Basilica di Santa Maria Maggiore

Rome, Italy

The Basilica di Santa Maria Maggiore is a Papal major basilica and the largest Catholic Marian church in Rome. It is one of the only four churches that hold the title of 'major basilica' (all in Rome).

It is agreed that the present church was built under Pope Sixtus III (432-440). The dedicatory inscription on the triumphal arch, Sixtus Episcopus plebi Dei, ('Sixtus the bishop to the people of God') is an indication of that Pope's role in the construction. The church retains the core of its original structure, despite several additional construction projects and damage by the earthquake of 1348.

Santa Maria Maggiore, one of the first churches built in honour of the Virgin Mary, was erected in the immediate aftermath of the Council of Ephesus of 431, which proclaimed Mary Mother of God. Pope Sixtus III built it to commemorate this decision. The magnificent mosaics of the nave and triumphal arch depict scenes of her life and that of Christ, but also scenes from the Old Testament.

When the popes returned to Rome after the period of the Avignon papacy, the buildings of the basilica became a temporary Palace of the Popes due to the deteriorated state of the Lateran Palace. The papal residence was later moved to the Palace of the Vatican in what is now Vatican City.

The basilica was restored, redecorated and extended by various popes, including Eugene III (1145-1153), Nicholas IV (1288-92), Clement X (1670-76), and Benedict XIV (1740-58), who in the 1740s commissioned Ferdinando Fuga to build the present façade and to modify the interior. The interior of the Santa Maria Maggiore underwent a broad renovation encompassing all of its altars between the years 1575 and 1630.

Interior

The 5th century mosaics found in Santa Maria Maggiore are not just incredibly beautiful works of Late Antique art; they are also one of the oldest representations of the Virgin Mary in Christian Late Antiquity. The mosaics of the triumphal arch and the nave were the definition of impressionistic art during the time period and gave a model for the future representations of the Virgin Mary.

Under the high altar is the Crypt of the Nativity, with a crystal reliquary designed by Giuseppe Valadier said to contain wood from the Holy Crib of the nativity of Jesus Christ. Here is the burial place of Saint Jerome, the 4th-century Doctor of the Church who translated the Bible into the Latin language.

Beneath this altar is the Oratory or Chapel of the Nativity, on whose altar, at that time situated in the Crypt of the Nativity below the main altar of the church itself, Saint Ignatius of Loyola celebrated his first Mass as a priest on 25 December 1538.

Just outside the Sistine Chapel is the tomb of Gianlorenzo Bernini and his family.

The Mannerist interior decoration of the Sistine Chapel was completed (1587-1589) by a large team of artists, directed by Cesare Nebbia and Giovanni Guerra.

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Details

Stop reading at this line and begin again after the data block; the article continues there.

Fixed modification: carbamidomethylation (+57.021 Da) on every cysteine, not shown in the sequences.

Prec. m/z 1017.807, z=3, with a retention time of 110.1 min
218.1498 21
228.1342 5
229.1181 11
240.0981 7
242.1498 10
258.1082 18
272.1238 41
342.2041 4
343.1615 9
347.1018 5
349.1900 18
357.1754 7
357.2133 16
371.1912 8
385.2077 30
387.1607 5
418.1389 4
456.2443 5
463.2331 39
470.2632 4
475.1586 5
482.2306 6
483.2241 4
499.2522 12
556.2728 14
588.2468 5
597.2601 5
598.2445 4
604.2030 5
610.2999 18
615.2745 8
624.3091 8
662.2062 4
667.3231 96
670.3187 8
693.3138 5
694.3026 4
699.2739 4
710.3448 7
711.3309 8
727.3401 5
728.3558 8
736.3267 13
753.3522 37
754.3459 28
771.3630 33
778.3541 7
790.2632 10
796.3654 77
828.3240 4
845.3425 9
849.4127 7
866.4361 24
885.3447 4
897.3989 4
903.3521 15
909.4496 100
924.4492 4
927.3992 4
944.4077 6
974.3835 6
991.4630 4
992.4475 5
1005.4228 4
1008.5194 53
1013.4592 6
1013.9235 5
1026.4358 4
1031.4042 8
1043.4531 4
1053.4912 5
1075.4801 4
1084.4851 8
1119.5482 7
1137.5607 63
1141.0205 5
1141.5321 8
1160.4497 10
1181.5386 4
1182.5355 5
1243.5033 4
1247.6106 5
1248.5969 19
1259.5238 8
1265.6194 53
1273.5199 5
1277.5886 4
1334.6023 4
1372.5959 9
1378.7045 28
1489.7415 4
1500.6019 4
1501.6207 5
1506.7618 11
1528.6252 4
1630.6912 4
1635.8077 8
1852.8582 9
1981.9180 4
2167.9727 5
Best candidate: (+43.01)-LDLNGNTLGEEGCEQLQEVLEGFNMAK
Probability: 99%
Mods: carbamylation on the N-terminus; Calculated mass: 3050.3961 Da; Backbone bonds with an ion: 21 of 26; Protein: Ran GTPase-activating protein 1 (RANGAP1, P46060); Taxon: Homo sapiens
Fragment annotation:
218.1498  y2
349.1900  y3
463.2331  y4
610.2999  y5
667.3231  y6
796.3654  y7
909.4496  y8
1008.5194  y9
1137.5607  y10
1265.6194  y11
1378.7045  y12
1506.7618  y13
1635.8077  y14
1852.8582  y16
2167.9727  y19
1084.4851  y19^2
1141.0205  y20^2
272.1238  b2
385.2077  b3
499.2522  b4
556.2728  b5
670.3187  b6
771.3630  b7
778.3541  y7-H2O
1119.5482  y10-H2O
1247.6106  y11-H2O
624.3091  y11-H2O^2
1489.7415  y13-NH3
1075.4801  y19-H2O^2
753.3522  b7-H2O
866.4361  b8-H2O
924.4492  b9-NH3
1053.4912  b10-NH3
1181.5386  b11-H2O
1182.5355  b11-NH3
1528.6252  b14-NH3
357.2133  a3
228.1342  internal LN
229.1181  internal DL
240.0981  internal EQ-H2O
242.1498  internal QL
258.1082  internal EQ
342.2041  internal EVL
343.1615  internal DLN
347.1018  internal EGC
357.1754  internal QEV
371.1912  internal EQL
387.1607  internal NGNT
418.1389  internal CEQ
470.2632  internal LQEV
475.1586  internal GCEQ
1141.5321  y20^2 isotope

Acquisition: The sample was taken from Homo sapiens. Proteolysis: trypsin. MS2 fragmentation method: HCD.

Founded: 432 AD
Category: Religious sites in Italy

Rating

4.8/5 (based on Google user reviews)

User Reviews

Ian McKenzie (9 months ago)
Another magnificent cathedral in Rome. This is a papal basilica and one of the 7 pilgrim churches. It sits as part of a large square. This allows for easy walking around the building. Entrance to the church requires passing through a metal detector at a security point, but even with all the tourists present, this did not take too long. This interior of the building is ornate and beautiful. Most of the areas in the main part of the church are accessible, though tourists are asked to be respectful as it is in active use and confession and other services take place throughout the day. It is a popular tourist attraction and there were lots of tour groups present, however, this did not detract from the experience. A bit of patience might be needed to get a clear view of parts of the building, but these are certainly worth the wait.
Anil Korkut (10 months ago)
Gorgeous basilica built in the 5th century. Several burials of popes as well as the head of Bernini family. This church is another must visit as it is filled with ornates and artifacts. Beyond pretty. You do not need a ticket to enter the church but tickets are required for the mass.
Jenny R (Jen) (11 months ago)
One of the most beautiful basilica in Rome. It is on par to the extravagance within the Vatican City, but away from the massive crowd. The decorative frescoes and ceiling works will leave you in awe. It is also a great place to visit if you are a fan of Bernini. As he rest here peacefully.
Brian Saylor (12 months ago)
A must see in any visit to Rome. One of the major basilicas of Rome you will not be disappointed spending some time here. Spend some time looking at the beautiful doors. Below the main altar is said to be the remains of Jesus’ crèche. It is one of Pope Francis’ favorite churches to visit.
Jenny Clate (14 months ago)
This is my favourite Basilica in the whole of Rome. It has unique architectural features and is ornately decorated. It felt so calming and peaceful inside, I spent a long time just sitting. You have to go through a security check to enter the building. There is a small museum in the basement, which you have to pay to enter. It was overpriced considering the small size of the museum. Though it did have interesting artifacts. You can also pay to go on a tour to the top of the Basilica. Tours are in English and Italian. They leave at set times. There is a souvenir shop and toilets.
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